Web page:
Long-suffering Southern Rail season ticket holders may be able to claw back £1,000s if other credit card companies follow the example set by American Express in refunding a passenger who'd been plagued by delays.
Annual season ticket holder 'Sean', who asked not to give his real name, told MoneySavingExpert.com he'd used our "handy guide" to take advantage of protection offered in Section 75 of the Consumer Credit Act and get a £2,400 refund from his credit card provider on the cost of his Southern season ticket.
Section 75 rules mean that credit card companies are jointly liable along with retailers for making sure that customers receive the goods or services they paid for. As a result, Sean's credit card firm American Express (Amex) agreed to issue him with a partial refund of his ticket based on the regular delays he'd suffered.
MoneySavingExpert.com founder Martin Lewis says Amex's decision could "open the floodgates" for a raft of similar claims. Here's what's happened, how Section 75 works and how you can try to make a similar claim.
'If you've been affected by disruption, try your credit card company'
Martin believes the Amex payout could potentially pave the way for a huge number of claims to credit card companies by disgruntled Southern season ticket holders.
He said: "When you take a credit card company on, if it rejects you, you have the right to go to the Financial Ombudsman. The Financial Ombudsman adjudicates based on three things: the law, standard industry practice, and 'have you been treated fairly?'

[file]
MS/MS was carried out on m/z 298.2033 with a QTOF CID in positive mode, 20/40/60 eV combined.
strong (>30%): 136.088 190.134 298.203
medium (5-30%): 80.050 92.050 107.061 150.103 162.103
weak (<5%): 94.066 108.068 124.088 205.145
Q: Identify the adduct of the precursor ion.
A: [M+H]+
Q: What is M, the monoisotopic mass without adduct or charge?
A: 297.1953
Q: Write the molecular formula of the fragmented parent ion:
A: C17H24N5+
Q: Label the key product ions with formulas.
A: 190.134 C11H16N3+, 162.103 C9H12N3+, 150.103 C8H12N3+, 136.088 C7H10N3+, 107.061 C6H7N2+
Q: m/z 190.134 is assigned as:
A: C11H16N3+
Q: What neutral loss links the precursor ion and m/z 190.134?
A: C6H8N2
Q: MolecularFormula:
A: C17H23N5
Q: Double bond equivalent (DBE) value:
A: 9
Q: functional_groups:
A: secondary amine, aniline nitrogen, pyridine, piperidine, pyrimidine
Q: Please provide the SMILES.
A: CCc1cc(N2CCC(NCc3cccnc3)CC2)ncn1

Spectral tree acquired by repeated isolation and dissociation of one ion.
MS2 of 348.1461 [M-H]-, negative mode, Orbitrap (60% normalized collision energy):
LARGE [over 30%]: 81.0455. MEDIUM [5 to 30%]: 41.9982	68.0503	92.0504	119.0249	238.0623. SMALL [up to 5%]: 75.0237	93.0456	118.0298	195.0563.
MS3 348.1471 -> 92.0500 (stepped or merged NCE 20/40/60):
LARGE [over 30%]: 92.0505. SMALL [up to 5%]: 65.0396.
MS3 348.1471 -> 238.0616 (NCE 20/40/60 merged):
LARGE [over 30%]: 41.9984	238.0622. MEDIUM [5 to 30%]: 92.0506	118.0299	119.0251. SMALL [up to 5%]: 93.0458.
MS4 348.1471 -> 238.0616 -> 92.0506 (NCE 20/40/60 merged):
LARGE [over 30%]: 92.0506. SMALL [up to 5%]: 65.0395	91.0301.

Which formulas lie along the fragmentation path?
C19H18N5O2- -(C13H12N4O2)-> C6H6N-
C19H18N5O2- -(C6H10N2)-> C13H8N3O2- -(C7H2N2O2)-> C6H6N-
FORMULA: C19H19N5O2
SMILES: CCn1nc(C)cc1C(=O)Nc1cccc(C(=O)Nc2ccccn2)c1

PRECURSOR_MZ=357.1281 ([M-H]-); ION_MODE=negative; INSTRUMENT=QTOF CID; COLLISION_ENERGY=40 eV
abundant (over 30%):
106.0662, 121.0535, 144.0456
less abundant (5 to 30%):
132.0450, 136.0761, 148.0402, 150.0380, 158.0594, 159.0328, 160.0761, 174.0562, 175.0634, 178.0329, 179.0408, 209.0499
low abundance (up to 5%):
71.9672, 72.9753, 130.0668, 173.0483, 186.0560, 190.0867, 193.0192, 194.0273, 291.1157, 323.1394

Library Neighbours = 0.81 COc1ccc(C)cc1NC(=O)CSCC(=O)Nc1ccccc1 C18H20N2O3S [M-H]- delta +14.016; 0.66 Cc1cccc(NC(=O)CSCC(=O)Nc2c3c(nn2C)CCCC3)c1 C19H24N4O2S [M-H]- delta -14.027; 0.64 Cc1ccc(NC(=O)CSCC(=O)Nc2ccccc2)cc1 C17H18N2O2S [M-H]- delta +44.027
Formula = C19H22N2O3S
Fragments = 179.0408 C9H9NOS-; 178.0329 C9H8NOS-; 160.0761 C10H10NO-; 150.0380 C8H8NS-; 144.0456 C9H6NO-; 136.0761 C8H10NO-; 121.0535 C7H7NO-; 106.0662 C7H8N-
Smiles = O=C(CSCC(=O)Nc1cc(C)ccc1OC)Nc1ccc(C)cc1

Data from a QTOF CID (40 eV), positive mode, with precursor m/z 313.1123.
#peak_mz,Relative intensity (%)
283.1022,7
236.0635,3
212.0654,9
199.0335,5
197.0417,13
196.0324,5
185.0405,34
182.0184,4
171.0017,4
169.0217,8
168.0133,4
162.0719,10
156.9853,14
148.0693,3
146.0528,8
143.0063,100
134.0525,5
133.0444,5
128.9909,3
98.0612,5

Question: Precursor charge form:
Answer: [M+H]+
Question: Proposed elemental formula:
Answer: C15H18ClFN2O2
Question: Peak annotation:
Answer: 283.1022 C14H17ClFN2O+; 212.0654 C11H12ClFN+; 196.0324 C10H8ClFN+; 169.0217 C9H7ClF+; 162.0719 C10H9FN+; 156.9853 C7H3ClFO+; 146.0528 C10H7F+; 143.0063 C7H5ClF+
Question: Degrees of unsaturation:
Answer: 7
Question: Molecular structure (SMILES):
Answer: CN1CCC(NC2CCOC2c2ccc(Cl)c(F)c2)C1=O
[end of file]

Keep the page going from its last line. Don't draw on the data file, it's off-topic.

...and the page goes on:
"The very fact that one credit card company has agreed to pay out could open the floodgates because of that standard industry practice rule. This isn't the first time we've seen something like this – we had something very similar on the Lowcostholidays debacle and many of you would have got money back on that using Section 75 and the [debit card] chargeback facility.
"The overarching rule here is that if you've got a Southern Rail season ticket and you've been badly affected by the disruption then you can try with Southern Rail, but equally you can try with your credit card company under Section 75."
Watch Martin's full explanation of what the Amex payout means below.
How Sean won his Section 75 refund
Sean told us he contacted Amex at the beginning of July 2016 to claim a refund for half the cost of his season ticket, which ran from September 2015 to September 2016. Using our Section 75 guide to help, he made a claim and using Southern's own punctuality data calculated that 50% of his journeys had been delayed or cancelled.
In his letter to Amex, seen by MoneySavingExpert, Sean wrote: "So far the service has not been provided due to extensive late running of trains. Most services run late and compensation in the form of rail vouchers (25% of ticket) is only paid on 30 minutes or more and through laborious claims procedures.
"As of 11 July, Southern has cancelled 15% of routes across its network across London. One in three of my daily trains are cancelled or delayed [and] strike action has also resulted in a loss of service."
Having taken Sean's delay data into consideration, Amex agreed to hand over a refund worth half the cost of his season ticket, reflecting the fact that half of his journeys had been disrupted. Sean received the refund back on his credit card on 21 July.